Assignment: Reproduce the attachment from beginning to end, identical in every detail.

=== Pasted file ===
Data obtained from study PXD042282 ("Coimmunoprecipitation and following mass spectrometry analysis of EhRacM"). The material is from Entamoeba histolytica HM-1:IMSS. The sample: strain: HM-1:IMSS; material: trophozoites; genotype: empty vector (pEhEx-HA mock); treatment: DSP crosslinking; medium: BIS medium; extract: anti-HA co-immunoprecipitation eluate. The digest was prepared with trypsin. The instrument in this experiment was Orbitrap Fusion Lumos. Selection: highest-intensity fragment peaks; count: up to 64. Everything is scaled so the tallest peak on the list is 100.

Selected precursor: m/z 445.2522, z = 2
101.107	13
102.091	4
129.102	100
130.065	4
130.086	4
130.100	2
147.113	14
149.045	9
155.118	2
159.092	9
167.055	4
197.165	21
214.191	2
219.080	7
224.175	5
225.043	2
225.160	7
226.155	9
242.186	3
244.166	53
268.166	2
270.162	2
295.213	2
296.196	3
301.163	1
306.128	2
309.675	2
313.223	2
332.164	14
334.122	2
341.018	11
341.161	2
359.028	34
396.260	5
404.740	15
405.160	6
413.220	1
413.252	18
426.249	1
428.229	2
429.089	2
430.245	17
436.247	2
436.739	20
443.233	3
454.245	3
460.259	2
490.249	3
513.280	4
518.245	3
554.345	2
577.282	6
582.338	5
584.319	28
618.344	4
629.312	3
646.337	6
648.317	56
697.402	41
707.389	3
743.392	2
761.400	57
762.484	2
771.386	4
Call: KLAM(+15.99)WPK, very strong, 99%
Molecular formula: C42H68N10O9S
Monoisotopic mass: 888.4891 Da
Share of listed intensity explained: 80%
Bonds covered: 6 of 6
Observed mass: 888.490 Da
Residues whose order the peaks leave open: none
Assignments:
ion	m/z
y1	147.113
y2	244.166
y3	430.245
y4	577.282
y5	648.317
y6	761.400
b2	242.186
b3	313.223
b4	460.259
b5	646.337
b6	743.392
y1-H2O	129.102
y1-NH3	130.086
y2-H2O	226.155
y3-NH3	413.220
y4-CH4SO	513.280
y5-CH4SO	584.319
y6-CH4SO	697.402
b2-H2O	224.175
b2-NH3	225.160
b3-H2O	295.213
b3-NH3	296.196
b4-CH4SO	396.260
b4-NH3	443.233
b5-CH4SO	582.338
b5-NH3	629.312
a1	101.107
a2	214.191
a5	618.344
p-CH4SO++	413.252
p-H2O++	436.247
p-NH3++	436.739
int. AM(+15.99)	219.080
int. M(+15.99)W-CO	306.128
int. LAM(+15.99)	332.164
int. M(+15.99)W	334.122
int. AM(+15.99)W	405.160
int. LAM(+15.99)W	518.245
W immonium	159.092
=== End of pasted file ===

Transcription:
Data obtained from study PXD042282 ("Coimmunoprecipitation and following mass spectrometry analysis of EhRacM"). The material is from Entamoeba histolytica HM-1:IMSS. The sample: strain: HM-1:IMSS; material: trophozoites; genotype: empty vector (pEhEx-HA mock); treatment: DSP crosslinking; medium: BIS medium; extract: anti-HA co-immunoprecipitation eluate. The digest was prepared with trypsin. The instrument in this experiment was Orbitrap Fusion Lumos. Selection: highest-intensity fragment peaks; count: up to 64. Everything is scaled so the tallest peak on the list is 100.

Selected precursor: m/z 445.2522, z = 2
101.107	13
102.091	4
129.102	100
130.065	4
130.086	4
130.100	2
147.113	14
149.045	9
155.118	2
159.092	9
167.055	4
197.165	21
214.191	2
219.080	7
224.175	5
225.043	2
225.160	7
226.155	9
242.186	3
244.166	53
268.166	2
270.162	2
295.213	2
296.196	3
301.163	1
306.128	2
309.675	2
313.223	2
332.164	14
334.122	2
341.018	11
341.161	2
359.028	34
396.260	5
404.740	15
405.160	6
413.220	1
413.252	18
426.249	1
428.229	2
429.089	2
430.245	17
436.247	2
436.739	20
443.233	3
454.245	3
460.259	2
490.249	3
513.280	4
518.245	3
554.345	2
577.282	6
582.338	5
584.319	28
618.344	4
629.312	3
646.337	6
648.317	56
697.402	41
707.389	3
743.392	2
761.400	57
762.484	2
771.386	4
Call: KLAM(+15.99)WPK, very strong, 99%
Molecular formula: C42H68N10O9S
Monoisotopic mass: 888.4891 Da
Share of listed intensity explained: 80%
Bonds covered: 6 of 6
Observed mass: 888.490 Da
Residues whose order the peaks leave open: none
Assignments:
ion	m/z
y1	147.113
y2	244.166
y3	430.245
y4	577.282
y5	648.317
y6	761.400
b2	242.186
b3	313.223
b4	460.259
b5	646.337
b6	743.392
y1-H2O	129.102
y1-NH3	130.086
y2-H2O	226.155
y3-NH3	413.220
y4-CH4SO	513.280
y5-CH4SO	584.319
y6-CH4SO	697.402
b2-H2O	224.175
b2-NH3	225.160
b3-H2O	295.213
b3-NH3	296.196
b4-CH4SO	396.260
b4-NH3	443.233
b5-CH4SO	582.338
b5-NH3	629.312
a1	101.107
a2	214.191
a5	618.344
p-CH4SO++	413.252
p-H2O++	436.247
p-NH3++	436.739
int. AM(+15.99)	219.080
int. M(+15.99)W-CO	306.128
int. LAM(+15.99)	332.164
int. M(+15.99)W	334.122
int. AM(+15.99)W	405.160
int. LAM(+15.99)W	518.245
W immonium	159.092